April 6, 2015

Organist Charles Rus Returns to Sonoma State for Choral Concerts


Charles Rus, who played a key role in the selection of Schroeder Hall’s Brombaugh organ, made his Schroeder Hall solo debut in November 2014.

Two upcoming choral concerts at Sonoma State University will feature organist Charles Rus, formerly from the Bay Area and now living in Washington. The programs include works by Haydn, Duruflé and Britten under the baton of Jenny Bent, choral activities director. Rus, who played a key role in the selection of Schroeder Hall’s Brombaugh organ, made his "Sundays at Schroeder" solo debut in November 2014 performing Baroque and modern selections before a sold-out house.

  • April 24, 7:30 pm, Weill Hall

SSU Symphonic Chorus with organ, soloists and orchestra
Jenny Bent, conductor
HAYDN - “Little Organ Mass,” Jennifer Thuman, soprano soloist
DURUFLE - Movements from Requiem



  • April 26, 7:30 pm, Schroeder Hall

SSU Chamber Singers with organ
Jenny Bent, conductor
BRITTEN - Rejoice in the Lamb  
Choral works by di Lasso, Debussy, William Schuman and Eleanor Daley


Tickets are $8. Advance purchase is recommended. Call the box office at 707-664-4246 or click on the Ticket links above to buy online.

Charles Rus playing the 1724 organ at the Oude Kerk, Amsterdam.

Special Appearance The April 24 concert will open with a performance by the Young Musicians Choral Orchestra of Berkeley, appearing through the collaboration of Trio Ariadne, the music department and Frederica von Stade, a member of the YMCO board. Young Musicians Choral Orchestra serves the greater Bay Area as a youth development program offering high quality, intensive musical training, academic support, and personal guidance for low-income students, ages 8-18. The ensemble will be spending the day visiting campus and receiving a clinic by Jenny Bent.

About the Music Haydn composed his Missa brevis in 1775 for the charity society of Kismarton, Hungarian Kingdom, (now Eisenstadt, Austria). The subtitle “Little Organ Mass” is attributed to the extensive organ solo in the Benedictus. Jennifer Thuman will be the soprano soloist.

Duruflé’s Requiem, completed in 1947, closely parallels the meditative mood evoked in the well-loved setting by his countryman Gabriel Fauré some 70 years earlier. He used the same text as Fauré, omitting the Dies Irae (Day of Wrath) section, which was not compatible with the gentler, more reassuring tone of the work.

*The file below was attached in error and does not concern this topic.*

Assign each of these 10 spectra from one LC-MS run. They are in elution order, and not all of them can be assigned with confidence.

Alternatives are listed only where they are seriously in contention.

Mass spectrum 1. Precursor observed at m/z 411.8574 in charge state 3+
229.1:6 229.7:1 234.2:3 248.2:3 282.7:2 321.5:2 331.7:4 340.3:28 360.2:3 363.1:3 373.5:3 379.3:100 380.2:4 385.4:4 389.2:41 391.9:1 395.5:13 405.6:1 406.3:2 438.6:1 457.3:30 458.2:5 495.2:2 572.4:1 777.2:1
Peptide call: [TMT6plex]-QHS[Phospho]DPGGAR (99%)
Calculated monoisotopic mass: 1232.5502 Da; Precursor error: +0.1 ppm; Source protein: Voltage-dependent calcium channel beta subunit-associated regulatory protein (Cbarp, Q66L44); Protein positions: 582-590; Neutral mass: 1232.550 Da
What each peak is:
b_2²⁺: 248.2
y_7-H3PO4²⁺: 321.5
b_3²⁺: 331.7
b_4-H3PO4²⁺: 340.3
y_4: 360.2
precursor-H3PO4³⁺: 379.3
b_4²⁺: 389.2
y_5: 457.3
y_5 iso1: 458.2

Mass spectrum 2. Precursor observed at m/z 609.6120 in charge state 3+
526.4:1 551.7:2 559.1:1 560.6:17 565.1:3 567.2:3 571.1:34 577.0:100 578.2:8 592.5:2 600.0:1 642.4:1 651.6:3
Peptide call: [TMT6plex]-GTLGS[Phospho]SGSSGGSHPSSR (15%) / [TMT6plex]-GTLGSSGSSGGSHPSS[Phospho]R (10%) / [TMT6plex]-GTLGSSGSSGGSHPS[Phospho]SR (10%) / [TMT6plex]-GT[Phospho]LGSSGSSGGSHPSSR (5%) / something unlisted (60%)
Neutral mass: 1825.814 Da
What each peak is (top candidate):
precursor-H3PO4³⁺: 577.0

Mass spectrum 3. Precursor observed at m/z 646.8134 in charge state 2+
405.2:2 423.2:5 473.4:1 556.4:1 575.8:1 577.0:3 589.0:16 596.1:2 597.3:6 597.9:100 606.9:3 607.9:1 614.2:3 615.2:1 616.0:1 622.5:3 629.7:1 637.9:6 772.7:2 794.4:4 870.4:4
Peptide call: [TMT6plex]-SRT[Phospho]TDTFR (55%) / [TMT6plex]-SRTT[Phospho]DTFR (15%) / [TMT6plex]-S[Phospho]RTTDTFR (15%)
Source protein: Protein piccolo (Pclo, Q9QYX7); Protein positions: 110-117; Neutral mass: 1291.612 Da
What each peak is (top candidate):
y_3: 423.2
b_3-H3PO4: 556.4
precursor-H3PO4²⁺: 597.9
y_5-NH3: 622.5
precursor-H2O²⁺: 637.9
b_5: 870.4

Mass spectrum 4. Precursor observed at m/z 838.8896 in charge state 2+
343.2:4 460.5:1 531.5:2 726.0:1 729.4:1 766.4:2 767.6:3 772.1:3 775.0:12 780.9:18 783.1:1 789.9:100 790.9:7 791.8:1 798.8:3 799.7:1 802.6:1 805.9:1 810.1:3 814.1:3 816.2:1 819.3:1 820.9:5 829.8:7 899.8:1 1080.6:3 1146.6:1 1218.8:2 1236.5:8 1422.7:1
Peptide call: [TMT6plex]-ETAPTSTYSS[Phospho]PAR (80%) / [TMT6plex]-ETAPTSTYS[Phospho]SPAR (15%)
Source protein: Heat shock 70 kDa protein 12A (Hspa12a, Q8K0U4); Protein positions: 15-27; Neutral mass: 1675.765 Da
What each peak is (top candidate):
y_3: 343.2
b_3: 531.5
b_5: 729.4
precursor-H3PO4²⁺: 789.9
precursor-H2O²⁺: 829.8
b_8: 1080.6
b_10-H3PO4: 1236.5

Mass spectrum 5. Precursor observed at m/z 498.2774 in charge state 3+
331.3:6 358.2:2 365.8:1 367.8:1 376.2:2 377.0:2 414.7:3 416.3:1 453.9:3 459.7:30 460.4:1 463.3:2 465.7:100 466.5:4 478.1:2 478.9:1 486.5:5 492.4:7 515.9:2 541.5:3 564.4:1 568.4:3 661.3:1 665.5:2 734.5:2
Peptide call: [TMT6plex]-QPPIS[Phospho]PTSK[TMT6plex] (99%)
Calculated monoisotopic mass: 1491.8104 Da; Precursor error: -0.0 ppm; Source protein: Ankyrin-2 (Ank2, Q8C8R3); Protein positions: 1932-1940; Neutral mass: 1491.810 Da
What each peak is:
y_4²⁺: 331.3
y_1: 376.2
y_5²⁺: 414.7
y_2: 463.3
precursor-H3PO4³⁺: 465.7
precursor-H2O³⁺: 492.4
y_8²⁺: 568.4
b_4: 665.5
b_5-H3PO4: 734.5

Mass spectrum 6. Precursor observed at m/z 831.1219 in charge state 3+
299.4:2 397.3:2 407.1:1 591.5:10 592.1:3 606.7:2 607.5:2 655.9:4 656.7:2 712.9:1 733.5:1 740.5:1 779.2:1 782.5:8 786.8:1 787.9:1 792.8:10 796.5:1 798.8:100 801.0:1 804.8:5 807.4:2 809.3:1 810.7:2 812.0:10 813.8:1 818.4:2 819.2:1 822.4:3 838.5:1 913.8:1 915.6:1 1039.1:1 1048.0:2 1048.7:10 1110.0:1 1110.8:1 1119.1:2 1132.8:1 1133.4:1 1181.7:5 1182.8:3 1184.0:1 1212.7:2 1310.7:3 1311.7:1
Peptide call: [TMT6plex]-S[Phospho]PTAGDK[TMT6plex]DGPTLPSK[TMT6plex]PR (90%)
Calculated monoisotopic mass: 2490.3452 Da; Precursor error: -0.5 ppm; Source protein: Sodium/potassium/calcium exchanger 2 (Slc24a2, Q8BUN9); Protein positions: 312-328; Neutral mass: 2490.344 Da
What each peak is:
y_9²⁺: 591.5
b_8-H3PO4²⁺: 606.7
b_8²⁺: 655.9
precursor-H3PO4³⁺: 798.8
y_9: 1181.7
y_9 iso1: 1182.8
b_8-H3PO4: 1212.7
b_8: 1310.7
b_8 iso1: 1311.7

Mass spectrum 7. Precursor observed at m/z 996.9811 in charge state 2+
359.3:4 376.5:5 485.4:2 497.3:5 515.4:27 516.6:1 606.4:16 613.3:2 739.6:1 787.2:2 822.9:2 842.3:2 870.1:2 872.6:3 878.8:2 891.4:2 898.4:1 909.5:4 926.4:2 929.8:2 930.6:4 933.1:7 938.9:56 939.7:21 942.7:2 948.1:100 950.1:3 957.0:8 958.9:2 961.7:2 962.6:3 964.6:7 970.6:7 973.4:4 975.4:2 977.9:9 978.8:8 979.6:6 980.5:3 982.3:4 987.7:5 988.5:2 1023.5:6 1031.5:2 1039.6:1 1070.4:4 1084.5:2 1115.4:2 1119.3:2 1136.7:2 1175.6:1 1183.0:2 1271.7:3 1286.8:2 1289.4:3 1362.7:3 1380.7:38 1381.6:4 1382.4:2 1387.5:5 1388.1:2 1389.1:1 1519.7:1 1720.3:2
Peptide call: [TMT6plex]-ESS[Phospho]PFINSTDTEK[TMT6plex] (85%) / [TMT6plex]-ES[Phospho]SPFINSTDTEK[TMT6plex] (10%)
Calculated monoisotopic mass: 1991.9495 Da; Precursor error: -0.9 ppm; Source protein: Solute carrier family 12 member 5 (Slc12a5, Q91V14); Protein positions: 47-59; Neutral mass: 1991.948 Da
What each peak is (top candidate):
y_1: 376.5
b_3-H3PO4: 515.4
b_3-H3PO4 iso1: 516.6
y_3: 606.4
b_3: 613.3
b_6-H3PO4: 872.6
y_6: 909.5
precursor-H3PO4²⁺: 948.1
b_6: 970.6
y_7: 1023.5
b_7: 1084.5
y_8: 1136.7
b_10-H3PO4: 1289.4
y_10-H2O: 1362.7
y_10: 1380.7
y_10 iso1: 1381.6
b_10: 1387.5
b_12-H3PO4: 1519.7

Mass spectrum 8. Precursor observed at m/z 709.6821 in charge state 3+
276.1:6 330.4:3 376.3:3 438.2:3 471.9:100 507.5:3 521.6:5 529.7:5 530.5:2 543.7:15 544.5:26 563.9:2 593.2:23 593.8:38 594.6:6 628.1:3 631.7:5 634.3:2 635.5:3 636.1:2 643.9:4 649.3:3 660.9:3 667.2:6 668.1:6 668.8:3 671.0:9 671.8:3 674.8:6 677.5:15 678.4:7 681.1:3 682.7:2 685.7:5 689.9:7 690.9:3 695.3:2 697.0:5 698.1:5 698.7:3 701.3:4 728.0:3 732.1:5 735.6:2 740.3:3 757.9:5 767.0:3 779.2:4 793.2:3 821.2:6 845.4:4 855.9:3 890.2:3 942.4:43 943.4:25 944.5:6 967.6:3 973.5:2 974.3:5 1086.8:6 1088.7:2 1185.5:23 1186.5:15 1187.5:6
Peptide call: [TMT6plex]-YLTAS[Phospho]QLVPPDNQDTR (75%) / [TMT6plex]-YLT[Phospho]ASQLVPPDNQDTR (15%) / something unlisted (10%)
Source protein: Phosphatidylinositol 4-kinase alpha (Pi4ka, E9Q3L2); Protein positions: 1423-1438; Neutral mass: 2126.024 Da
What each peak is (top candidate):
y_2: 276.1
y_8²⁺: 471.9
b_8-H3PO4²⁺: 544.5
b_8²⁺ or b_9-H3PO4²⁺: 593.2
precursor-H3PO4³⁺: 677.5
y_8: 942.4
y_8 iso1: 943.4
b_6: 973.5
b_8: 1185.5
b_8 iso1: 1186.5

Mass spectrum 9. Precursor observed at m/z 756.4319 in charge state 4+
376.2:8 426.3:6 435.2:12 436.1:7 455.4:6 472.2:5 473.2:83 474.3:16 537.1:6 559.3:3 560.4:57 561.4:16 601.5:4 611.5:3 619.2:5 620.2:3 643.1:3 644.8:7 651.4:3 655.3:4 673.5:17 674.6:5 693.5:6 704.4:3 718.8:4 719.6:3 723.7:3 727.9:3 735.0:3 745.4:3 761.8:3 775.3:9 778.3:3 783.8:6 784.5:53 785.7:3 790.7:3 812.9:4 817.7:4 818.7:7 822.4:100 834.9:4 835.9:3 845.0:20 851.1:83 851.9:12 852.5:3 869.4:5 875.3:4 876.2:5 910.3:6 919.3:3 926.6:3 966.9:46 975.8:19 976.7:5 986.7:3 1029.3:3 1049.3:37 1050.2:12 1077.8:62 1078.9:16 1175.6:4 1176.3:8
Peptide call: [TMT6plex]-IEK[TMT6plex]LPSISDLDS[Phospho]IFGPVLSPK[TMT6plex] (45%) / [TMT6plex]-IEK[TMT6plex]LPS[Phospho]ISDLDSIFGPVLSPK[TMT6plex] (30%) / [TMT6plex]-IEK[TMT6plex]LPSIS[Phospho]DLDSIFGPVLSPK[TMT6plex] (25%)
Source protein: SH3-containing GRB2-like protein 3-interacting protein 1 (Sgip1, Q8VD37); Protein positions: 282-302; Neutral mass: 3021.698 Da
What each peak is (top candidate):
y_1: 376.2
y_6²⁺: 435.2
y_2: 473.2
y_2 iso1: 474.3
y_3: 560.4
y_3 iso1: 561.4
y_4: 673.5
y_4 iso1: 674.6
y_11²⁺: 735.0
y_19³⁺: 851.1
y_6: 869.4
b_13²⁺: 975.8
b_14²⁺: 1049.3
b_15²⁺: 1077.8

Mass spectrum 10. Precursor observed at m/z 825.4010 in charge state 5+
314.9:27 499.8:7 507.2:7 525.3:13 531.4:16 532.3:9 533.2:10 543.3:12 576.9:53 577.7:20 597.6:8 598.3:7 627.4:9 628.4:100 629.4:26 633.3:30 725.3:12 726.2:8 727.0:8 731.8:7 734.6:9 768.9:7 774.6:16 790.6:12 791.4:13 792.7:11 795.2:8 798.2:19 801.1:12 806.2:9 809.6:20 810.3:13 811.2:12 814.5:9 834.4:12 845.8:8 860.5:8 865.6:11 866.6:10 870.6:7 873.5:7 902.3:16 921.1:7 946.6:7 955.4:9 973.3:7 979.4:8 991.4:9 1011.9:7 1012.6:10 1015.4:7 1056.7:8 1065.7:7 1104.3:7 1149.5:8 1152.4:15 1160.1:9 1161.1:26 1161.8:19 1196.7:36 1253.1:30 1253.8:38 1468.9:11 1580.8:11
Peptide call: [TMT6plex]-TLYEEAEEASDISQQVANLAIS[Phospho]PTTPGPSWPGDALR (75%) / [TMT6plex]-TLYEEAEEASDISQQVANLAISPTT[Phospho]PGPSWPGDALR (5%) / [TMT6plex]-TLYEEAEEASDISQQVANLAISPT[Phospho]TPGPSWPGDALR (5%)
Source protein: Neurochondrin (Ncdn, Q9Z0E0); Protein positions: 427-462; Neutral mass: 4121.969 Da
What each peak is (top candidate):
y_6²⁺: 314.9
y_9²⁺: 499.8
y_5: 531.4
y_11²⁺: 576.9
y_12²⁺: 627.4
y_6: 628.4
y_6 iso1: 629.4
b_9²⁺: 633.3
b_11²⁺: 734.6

Rejoice in the Lamb Op. 30 is a cantata for four soloists, choir and organ composed by Benjamin Britten in 1943 and based on the extraordinary poem Jubilate Agno by Christopher Smart (1722–1771). Britten was attracted to the poem’s great color, drama, bizarre imagery, and the central issue of the individual against the crowd, or against authority—one to which Britten was to return repeatedly in his works.

For I will consider my cat Jeoffry.
For he is the servant of the living God.
Duly and daily serving him.

 —Christopher Smart (1722-1771)

Directions Sonoma State University’s Green Music Center is located near the intersection of Rohnert Park Expressway and Petaluma Hill Road. Parking is available in Lots L, M, N, and O. GMC map.

Soprano Jennifer Thuman (Valentina Sadiul photo)

















Joseph Haydn
“Little Organ Mass”

There is some debate over when exactly Joseph Haydn (1732-1809) composed the Klein Orgelmesse (“Little Organ Mass”), known by it Latin title as Missa brevis Sancti Joannis de Deo. It was composed specifically for the Order of the Barmherzige Brüder (Brothers of Charity) in Eisenstadt, though the autograph has no date. This is unusual for Haydn, and scholars surmise it was written in the mid-1770s and certainly no later than 1778. Many Austrian cities and towns had chapters of the Barmherzige Brüder, founded in 1534 by the Portuguese monk Juan Ciudad (1495-1550), better known as St. John of God. He dedicated his life to caring for the poor and sick, and the members of the Order were esteemed for their medical services to the community. Members also believed in the healing power of music, as this became a major part of their worship. Haydn had a relationship with at least two chapters of this Order, one in Vienna when he was younger, and the other in Eisenstadt.